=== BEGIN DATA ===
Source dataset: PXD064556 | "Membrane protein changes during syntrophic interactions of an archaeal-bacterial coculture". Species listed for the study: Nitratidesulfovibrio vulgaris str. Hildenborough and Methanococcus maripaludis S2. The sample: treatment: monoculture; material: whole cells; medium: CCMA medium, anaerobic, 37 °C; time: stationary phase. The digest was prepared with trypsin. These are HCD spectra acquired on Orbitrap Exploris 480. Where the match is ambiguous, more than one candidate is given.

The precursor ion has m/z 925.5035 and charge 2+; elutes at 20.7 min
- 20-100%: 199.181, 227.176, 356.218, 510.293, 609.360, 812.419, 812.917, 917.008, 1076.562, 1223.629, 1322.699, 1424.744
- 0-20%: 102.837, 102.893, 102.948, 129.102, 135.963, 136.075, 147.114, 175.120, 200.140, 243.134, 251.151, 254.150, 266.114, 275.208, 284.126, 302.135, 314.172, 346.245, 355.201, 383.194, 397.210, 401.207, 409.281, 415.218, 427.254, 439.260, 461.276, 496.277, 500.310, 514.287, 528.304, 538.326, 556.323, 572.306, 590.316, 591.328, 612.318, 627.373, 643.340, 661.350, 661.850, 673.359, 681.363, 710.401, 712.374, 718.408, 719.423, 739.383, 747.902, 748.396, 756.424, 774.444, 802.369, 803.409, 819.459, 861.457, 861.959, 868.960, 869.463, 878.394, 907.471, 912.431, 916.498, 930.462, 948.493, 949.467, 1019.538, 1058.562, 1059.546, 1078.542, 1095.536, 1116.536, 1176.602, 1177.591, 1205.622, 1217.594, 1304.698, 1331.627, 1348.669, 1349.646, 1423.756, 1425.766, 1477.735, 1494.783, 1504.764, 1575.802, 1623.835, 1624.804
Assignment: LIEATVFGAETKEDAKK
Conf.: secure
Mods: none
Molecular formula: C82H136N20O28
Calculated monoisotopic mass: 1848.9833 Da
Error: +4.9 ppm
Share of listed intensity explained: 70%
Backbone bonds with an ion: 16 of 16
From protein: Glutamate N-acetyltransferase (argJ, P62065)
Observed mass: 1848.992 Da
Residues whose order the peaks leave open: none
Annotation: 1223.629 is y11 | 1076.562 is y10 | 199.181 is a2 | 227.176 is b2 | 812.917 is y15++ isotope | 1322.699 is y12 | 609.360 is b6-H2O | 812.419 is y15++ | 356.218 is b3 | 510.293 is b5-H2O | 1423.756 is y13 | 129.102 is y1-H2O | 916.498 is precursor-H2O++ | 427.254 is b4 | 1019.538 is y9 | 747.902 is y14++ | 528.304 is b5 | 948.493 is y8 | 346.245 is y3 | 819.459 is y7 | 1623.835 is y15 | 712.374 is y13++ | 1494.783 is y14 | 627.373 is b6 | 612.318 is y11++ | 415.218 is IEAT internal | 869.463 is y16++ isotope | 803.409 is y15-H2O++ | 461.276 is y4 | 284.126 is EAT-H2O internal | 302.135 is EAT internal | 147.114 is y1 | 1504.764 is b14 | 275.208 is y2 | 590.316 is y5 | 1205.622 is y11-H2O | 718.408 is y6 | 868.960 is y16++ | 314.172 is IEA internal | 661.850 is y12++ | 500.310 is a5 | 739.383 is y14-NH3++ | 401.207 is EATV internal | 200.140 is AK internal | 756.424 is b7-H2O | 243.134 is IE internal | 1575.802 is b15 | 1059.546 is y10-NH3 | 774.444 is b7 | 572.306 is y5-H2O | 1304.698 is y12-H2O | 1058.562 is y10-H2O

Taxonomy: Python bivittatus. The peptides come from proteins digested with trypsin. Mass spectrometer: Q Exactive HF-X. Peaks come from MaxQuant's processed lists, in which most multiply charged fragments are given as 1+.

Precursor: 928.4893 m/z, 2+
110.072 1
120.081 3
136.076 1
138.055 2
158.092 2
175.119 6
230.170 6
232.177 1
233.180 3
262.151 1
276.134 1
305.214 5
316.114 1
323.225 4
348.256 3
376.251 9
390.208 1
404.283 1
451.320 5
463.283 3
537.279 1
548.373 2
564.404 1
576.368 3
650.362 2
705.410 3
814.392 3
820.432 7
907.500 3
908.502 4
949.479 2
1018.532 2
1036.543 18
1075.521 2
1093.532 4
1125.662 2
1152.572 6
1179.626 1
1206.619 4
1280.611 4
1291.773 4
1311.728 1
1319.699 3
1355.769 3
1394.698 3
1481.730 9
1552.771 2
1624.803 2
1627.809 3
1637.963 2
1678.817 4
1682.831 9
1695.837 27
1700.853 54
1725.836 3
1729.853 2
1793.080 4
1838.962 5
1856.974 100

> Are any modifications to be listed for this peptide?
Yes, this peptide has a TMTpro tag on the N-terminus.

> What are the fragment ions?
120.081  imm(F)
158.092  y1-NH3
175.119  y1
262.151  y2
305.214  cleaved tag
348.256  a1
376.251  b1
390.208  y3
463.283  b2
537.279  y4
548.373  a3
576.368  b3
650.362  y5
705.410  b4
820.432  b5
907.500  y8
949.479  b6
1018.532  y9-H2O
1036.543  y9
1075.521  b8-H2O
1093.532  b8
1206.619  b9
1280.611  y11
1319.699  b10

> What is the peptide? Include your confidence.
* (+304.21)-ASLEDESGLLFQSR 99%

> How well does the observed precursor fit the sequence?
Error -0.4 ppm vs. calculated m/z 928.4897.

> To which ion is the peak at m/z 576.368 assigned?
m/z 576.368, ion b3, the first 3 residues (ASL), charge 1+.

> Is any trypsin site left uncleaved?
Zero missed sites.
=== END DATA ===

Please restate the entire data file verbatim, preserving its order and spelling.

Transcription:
Source dataset: PXD064556 | "Membrane protein changes during syntrophic interactions of an archaeal-bacterial coculture". Species listed for the study: Nitratidesulfovibrio vulgaris str. Hildenborough and Methanococcus maripaludis S2. The sample: treatment: monoculture; material: whole cells; medium: CCMA medium, anaerobic, 37 °C; time: stationary phase. The digest was prepared with trypsin. These are HCD spectra acquired on Orbitrap Exploris 480. Where the match is ambiguous, more than one candidate is given.

The precursor ion has m/z 925.5035 and charge 2+; elutes at 20.7 min
- 20-100%: 199.181, 227.176, 356.218, 510.293, 609.360, 812.419, 812.917, 917.008, 1076.562, 1223.629, 1322.699, 1424.744
- 0-20%: 102.837, 102.893, 102.948, 129.102, 135.963, 136.075, 147.114, 175.120, 200.140, 243.134, 251.151, 254.150, 266.114, 275.208, 284.126, 302.135, 314.172, 346.245, 355.201, 383.194, 397.210, 401.207, 409.281, 415.218, 427.254, 439.260, 461.276, 496.277, 500.310, 514.287, 528.304, 538.326, 556.323, 572.306, 590.316, 591.328, 612.318, 627.373, 643.340, 661.350, 661.850, 673.359, 681.363, 710.401, 712.374, 718.408, 719.423, 739.383, 747.902, 748.396, 756.424, 774.444, 802.369, 803.409, 819.459, 861.457, 861.959, 868.960, 869.463, 878.394, 907.471, 912.431, 916.498, 930.462, 948.493, 949.467, 1019.538, 1058.562, 1059.546, 1078.542, 1095.536, 1116.536, 1176.602, 1177.591, 1205.622, 1217.594, 1304.698, 1331.627, 1348.669, 1349.646, 1423.756, 1425.766, 1477.735, 1494.783, 1504.764, 1575.802, 1623.835, 1624.804
Assignment: LIEATVFGAETKEDAKK
Conf.: secure
Mods: none
Molecular formula: C82H136N20O28
Calculated monoisotopic mass: 1848.9833 Da
Error: +4.9 ppm
Share of listed intensity explained: 70%
Backbone bonds with an ion: 16 of 16
From protein: Glutamate N-acetyltransferase (argJ, P62065)
Observed mass: 1848.992 Da
Residues whose order the peaks leave open: none
Annotation: 1223.629 is y11 | 1076.562 is y10 | 199.181 is a2 | 227.176 is b2 | 812.917 is y15++ isotope | 1322.699 is y12 | 609.360 is b6-H2O | 812.419 is y15++ | 356.218 is b3 | 510.293 is b5-H2O | 1423.756 is y13 | 129.102 is y1-H2O | 916.498 is precursor-H2O++ | 427.254 is b4 | 1019.538 is y9 | 747.902 is y14++ | 528.304 is b5 | 948.493 is y8 | 346.245 is y3 | 819.459 is y7 | 1623.835 is y15 | 712.374 is y13++ | 1494.783 is y14 | 627.373 is b6 | 612.318 is y11++ | 415.218 is IEAT internal | 869.463 is y16++ isotope | 803.409 is y15-H2O++ | 461.276 is y4 | 284.126 is EAT-H2O internal | 302.135 is EAT internal | 147.114 is y1 | 1504.764 is b14 | 275.208 is y2 | 590.316 is y5 | 1205.622 is y11-H2O | 718.408 is y6 | 868.960 is y16++ | 314.172 is IEA internal | 661.850 is y12++ | 500.310 is a5 | 739.383 is y14-NH3++ | 401.207 is EATV internal | 200.140 is AK internal | 756.424 is b7-H2O | 243.134 is IE internal | 1575.802 is b15 | 1059.546 is y10-NH3 | 774.444 is b7 | 572.306 is y5-H2O | 1304.698 is y12-H2O | 1058.562 is y10-H2O

Taxonomy: Python bivittatus. The peptides come from proteins digested with trypsin. Mass spectrometer: Q Exactive HF-X. Peaks come from MaxQuant's processed lists, in which most multiply charged fragments are given as 1+.

Precursor: 928.4893 m/z, 2+
110.072 1
120.081 3
136.076 1
138.055 2
158.092 2
175.119 6
230.170 6
232.177 1
233.180 3
262.151 1
276.134 1
305.214 5
316.114 1
323.225 4
348.256 3
376.251 9
390.208 1
404.283 1
451.320 5
463.283 3
537.279 1
548.373 2
564.404 1
576.368 3
650.362 2
705.410 3
814.392 3
820.432 7
907.500 3
908.502 4
949.479 2
1018.532 2
1036.543 18
1075.521 2
1093.532 4
1125.662 2
1152.572 6
1179.626 1
1206.619 4
1280.611 4
1291.773 4
1311.728 1
1319.699 3
1355.769 3
1394.698 3
1481.730 9
1552.771 2
1624.803 2
1627.809 3
1637.963 2
1678.817 4
1682.831 9
1695.837 27
1700.853 54
1725.836 3
1729.853 2
1793.080 4
1838.962 5
1856.974 100

> Are any modifications to be listed for this peptide?
Yes, this peptide has a TMTpro tag on the N-terminus.

> What are the fragment ions?
120.081  imm(F)
158.092  y1-NH3
175.119  y1
262.151  y2
305.214  cleaved tag
348.256  a1
376.251  b1
390.208  y3
463.283  b2
537.279  y4
548.373  a3
576.368  b3
650.362  y5
705.410  b4
820.432  b5
907.500  y8
949.479  b6
1018.532  y9-H2O
1036.543  y9
1075.521  b8-H2O
1093.532  b8
1206.619  b9
1280.611  y11
1319.699  b10

> What is the peptide? Include your confidence.
* (+304.21)-ASLEDESGLLFQSR 99%

> How well does the observed precursor fit the sequence?
Error -0.4 ppm vs. calculated m/z 928.4897.

> To which ion is the peak at m/z 576.368 assigned?
m/z 576.368, ion b3, the first 3 residues (ASL), charge 1+.

> Is any trypsin site left uncleaved?
Zero missed sites.